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By Robin Markle

“We are so fortunate to be living now because the challenges are so many and we need to use our imaginations in new ways.”

This quote from Grace Lee Boggs is one I turn to when I feel distraught. It is comforting that someone who has been alive for nearly a century and participated in struggles for justice for seven decades thinks that 2015 is a fortunate time to be alive. If Grace believes that we have the power to grow out of the oppression surrounding us, maybe I can believe it too.

Grace Lee Boggs is celebrating her 100th birthday on June 27 in Detroit, where she has lived for over 60 years. A first generation Chinese-American woman with a PhD in philosophy, Grace moved to Detroit in 1953 to write and edit a socialist newsletter. There she met fellow contributor Jimmy Boggs, a Black auto worker who had moved north from Alabama in the Great Migration. One night Grace invited him over for dinner and he asked her to marry him. Their partnership lasted 40 years and together they were leaders in Detroit movements for economic and racial justice.

For much of Grace’s life, she participated in oppositional organizing: coalitions fighting back against job losses, budget cuts to schools and racist policing. In recent years, her focus has changed. Yes, opposition is important, but just as important, she says, is visioning the new world we want. If we could create a new education system from scratch, what would it look like? In a world where technology is increasingly entwined in our lives, what does it mean to be human? What kind of work is meaningful? Grace feels lucky to be living in Detroit, a place where capitalism has failed so fantastically that there is nothing left to do but start anew, find new ways to work, live and learn. Her vision of a new Detroit is alive in the Detroit Summer program and Allied Media Projects. It was through the Allied Media Conference and Grace’s books that I learned about her life and philosophies. They have inspired me over the years as both an artist and activist.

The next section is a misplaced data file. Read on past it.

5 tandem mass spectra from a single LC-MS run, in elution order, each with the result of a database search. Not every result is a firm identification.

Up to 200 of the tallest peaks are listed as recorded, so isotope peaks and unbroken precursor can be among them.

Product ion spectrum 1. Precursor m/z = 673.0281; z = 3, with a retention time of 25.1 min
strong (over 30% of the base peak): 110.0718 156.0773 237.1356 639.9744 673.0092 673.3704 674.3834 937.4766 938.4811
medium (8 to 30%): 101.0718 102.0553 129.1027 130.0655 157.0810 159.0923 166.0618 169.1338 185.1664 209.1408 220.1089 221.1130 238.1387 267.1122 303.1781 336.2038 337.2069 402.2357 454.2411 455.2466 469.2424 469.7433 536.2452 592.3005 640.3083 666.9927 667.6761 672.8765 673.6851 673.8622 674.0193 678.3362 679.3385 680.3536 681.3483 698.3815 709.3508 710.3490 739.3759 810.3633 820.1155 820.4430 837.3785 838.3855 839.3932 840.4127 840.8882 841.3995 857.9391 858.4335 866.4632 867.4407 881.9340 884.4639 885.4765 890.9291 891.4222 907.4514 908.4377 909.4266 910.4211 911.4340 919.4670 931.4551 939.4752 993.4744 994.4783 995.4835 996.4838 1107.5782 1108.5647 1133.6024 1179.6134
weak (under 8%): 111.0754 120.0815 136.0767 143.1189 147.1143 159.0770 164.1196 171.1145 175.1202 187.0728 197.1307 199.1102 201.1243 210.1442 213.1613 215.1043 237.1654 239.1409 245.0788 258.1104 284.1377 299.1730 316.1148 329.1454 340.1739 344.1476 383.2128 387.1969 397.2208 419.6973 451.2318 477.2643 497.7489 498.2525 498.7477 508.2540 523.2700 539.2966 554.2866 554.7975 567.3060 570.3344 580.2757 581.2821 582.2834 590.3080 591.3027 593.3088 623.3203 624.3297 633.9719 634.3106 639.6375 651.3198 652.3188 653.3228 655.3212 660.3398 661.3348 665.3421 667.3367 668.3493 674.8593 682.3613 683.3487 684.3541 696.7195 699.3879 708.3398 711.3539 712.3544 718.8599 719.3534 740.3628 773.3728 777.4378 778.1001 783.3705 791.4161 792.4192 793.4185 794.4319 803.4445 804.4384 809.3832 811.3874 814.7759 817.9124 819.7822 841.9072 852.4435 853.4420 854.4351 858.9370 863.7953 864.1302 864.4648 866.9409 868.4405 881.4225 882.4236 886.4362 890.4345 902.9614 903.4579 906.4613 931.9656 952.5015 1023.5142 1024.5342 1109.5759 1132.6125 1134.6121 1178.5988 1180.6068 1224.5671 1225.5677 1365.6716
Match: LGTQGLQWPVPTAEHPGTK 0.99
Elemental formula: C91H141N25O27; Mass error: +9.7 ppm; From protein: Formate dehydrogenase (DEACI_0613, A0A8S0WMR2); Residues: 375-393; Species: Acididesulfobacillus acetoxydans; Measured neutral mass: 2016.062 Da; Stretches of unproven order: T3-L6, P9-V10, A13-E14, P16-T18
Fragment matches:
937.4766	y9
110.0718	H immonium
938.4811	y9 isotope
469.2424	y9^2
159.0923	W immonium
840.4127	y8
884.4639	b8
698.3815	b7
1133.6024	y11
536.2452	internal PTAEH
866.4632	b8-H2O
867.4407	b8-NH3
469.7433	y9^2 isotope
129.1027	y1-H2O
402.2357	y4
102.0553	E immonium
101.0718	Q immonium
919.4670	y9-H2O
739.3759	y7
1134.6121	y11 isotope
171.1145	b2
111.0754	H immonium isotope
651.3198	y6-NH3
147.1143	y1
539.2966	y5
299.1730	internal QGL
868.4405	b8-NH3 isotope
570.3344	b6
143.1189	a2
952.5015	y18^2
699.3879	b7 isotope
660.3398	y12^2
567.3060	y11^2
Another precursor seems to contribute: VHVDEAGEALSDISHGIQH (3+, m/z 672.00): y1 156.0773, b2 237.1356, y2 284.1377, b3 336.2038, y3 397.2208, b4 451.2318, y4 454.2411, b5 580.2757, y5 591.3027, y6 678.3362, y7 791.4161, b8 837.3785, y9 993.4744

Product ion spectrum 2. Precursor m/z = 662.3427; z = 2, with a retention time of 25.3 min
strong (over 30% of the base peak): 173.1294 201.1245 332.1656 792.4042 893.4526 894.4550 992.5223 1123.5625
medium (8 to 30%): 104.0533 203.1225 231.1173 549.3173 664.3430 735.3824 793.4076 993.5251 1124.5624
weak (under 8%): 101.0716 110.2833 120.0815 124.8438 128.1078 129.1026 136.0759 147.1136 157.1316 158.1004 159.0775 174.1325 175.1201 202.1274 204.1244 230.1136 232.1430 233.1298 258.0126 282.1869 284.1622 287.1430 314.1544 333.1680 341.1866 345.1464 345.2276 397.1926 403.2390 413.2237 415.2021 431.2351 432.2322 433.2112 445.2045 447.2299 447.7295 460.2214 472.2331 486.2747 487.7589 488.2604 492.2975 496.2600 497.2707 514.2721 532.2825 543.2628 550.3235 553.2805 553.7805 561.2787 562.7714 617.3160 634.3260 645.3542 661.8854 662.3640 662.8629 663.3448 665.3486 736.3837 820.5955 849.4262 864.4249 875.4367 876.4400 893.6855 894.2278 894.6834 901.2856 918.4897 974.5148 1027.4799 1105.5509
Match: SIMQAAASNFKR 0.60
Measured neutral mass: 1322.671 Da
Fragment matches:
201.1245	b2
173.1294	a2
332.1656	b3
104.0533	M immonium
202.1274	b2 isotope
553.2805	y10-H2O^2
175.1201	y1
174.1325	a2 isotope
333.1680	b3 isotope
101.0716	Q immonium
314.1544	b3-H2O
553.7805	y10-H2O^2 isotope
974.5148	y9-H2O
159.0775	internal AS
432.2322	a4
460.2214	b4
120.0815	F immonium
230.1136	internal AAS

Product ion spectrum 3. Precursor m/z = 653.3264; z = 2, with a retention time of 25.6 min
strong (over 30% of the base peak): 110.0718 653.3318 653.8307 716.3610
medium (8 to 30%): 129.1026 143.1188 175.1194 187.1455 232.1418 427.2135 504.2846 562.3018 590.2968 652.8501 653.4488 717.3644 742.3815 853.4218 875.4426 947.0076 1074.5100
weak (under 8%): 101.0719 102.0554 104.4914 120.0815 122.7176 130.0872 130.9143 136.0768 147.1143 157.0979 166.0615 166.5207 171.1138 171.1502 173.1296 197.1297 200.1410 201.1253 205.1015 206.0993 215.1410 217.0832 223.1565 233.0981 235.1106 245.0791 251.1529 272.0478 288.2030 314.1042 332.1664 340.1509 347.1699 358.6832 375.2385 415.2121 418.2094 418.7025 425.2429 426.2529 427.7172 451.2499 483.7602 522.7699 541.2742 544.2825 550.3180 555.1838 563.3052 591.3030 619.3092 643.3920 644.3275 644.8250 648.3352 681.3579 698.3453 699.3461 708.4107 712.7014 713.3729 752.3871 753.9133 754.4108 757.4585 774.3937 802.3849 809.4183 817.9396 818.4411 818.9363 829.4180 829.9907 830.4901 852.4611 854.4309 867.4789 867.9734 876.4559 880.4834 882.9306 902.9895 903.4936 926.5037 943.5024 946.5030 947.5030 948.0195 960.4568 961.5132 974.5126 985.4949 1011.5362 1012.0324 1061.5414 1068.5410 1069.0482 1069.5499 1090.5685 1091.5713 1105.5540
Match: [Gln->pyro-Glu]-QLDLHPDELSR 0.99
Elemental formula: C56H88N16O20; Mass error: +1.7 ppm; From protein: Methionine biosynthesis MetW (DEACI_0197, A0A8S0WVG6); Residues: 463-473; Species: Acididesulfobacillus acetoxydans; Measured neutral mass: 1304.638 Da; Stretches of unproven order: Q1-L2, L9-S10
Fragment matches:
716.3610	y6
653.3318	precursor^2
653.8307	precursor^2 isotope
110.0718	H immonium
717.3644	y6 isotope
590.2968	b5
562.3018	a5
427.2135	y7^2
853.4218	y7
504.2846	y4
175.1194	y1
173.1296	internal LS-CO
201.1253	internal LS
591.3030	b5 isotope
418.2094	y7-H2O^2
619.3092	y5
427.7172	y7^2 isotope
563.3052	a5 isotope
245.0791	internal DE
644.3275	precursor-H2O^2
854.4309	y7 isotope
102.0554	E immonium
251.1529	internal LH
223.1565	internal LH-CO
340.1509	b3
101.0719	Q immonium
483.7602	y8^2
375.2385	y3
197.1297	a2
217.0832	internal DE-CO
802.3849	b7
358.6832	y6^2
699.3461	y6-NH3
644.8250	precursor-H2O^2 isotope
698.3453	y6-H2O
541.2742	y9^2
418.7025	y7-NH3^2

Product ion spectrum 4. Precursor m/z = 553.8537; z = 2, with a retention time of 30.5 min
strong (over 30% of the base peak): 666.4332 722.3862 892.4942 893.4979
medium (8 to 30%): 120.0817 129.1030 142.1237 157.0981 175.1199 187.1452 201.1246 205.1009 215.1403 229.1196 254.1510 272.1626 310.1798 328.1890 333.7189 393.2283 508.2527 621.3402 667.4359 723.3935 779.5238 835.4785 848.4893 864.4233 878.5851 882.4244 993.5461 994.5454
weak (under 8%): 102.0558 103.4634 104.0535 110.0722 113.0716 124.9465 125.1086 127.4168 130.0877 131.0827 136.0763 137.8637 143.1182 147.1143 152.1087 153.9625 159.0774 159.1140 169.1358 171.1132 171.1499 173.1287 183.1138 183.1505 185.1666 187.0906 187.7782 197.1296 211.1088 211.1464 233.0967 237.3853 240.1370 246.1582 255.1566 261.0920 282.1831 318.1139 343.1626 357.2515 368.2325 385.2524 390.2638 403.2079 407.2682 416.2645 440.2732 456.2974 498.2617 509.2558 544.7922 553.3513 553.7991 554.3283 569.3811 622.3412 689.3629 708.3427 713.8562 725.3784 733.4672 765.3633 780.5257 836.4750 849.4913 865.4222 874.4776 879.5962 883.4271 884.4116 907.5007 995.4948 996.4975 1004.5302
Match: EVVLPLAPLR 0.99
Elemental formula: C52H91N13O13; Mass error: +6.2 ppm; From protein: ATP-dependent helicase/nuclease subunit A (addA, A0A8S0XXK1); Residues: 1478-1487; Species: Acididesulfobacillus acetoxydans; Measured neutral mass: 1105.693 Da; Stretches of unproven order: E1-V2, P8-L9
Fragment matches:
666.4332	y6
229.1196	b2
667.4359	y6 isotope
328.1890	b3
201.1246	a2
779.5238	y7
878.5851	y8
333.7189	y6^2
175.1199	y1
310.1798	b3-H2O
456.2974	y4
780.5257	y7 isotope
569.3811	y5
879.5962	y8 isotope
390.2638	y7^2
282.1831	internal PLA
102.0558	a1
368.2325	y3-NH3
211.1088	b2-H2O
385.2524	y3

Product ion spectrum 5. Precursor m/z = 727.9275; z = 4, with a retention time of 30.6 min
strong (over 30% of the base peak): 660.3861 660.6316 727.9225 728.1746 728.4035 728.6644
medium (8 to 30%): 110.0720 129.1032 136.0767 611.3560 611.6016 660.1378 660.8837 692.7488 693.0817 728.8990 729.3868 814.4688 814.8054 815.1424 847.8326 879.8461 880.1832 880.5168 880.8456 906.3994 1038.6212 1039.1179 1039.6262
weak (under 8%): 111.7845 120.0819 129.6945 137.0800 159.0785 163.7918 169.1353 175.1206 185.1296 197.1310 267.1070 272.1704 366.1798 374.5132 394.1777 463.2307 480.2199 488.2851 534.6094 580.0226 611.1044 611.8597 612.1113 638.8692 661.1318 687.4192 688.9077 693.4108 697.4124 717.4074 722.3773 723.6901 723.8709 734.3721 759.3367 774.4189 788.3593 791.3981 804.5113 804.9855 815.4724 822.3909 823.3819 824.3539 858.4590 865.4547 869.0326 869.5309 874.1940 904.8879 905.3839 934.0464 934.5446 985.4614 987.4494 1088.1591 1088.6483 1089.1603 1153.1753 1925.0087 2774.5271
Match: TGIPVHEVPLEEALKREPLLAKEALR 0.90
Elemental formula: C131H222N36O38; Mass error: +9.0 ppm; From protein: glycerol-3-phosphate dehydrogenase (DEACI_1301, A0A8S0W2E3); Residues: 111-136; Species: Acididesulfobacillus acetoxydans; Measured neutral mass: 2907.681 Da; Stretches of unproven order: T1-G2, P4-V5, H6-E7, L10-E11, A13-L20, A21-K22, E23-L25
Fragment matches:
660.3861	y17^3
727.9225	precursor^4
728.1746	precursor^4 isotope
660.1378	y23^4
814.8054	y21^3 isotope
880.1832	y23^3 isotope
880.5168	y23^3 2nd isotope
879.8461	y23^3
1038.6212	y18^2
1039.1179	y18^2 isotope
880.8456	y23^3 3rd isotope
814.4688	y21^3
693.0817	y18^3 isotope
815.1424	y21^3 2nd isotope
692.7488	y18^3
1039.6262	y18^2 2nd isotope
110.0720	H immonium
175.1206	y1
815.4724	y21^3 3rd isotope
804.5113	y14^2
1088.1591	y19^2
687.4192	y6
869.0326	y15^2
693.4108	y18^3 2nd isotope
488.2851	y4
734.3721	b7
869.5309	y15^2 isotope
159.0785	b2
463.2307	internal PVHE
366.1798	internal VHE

When Grace entered hospice care last Fall and her friends asked for donations toward her care, I had to contribute. It is part of building this new world: finding ways to support our elders outside of nuclear family and state structures. As part of a residency at the Anchor Archive Zine Library in Halifax this Spring, I created a poster and zine about Grace to fundraise for her care. I encourage you to check out the zine as well as Grace’s books and other writings. Perhaps she can inspire you to vision beyond the current world too.

Click here to make a donation to Grace’s care and receive a copy of Robin’s gorgeous poster!


Robin Markle is an artist, organizer and revolutionary witch practicing her crafts in West Philadelphia. She is a coordinator of the Philly Childcare Collective, a member of Decarcerate PA, and an instigator in her housing co-op, the Life Center Association. When she’s not in a meeting, she can be found cooking up a scheme, a spell or a meal and selling queer altar candles at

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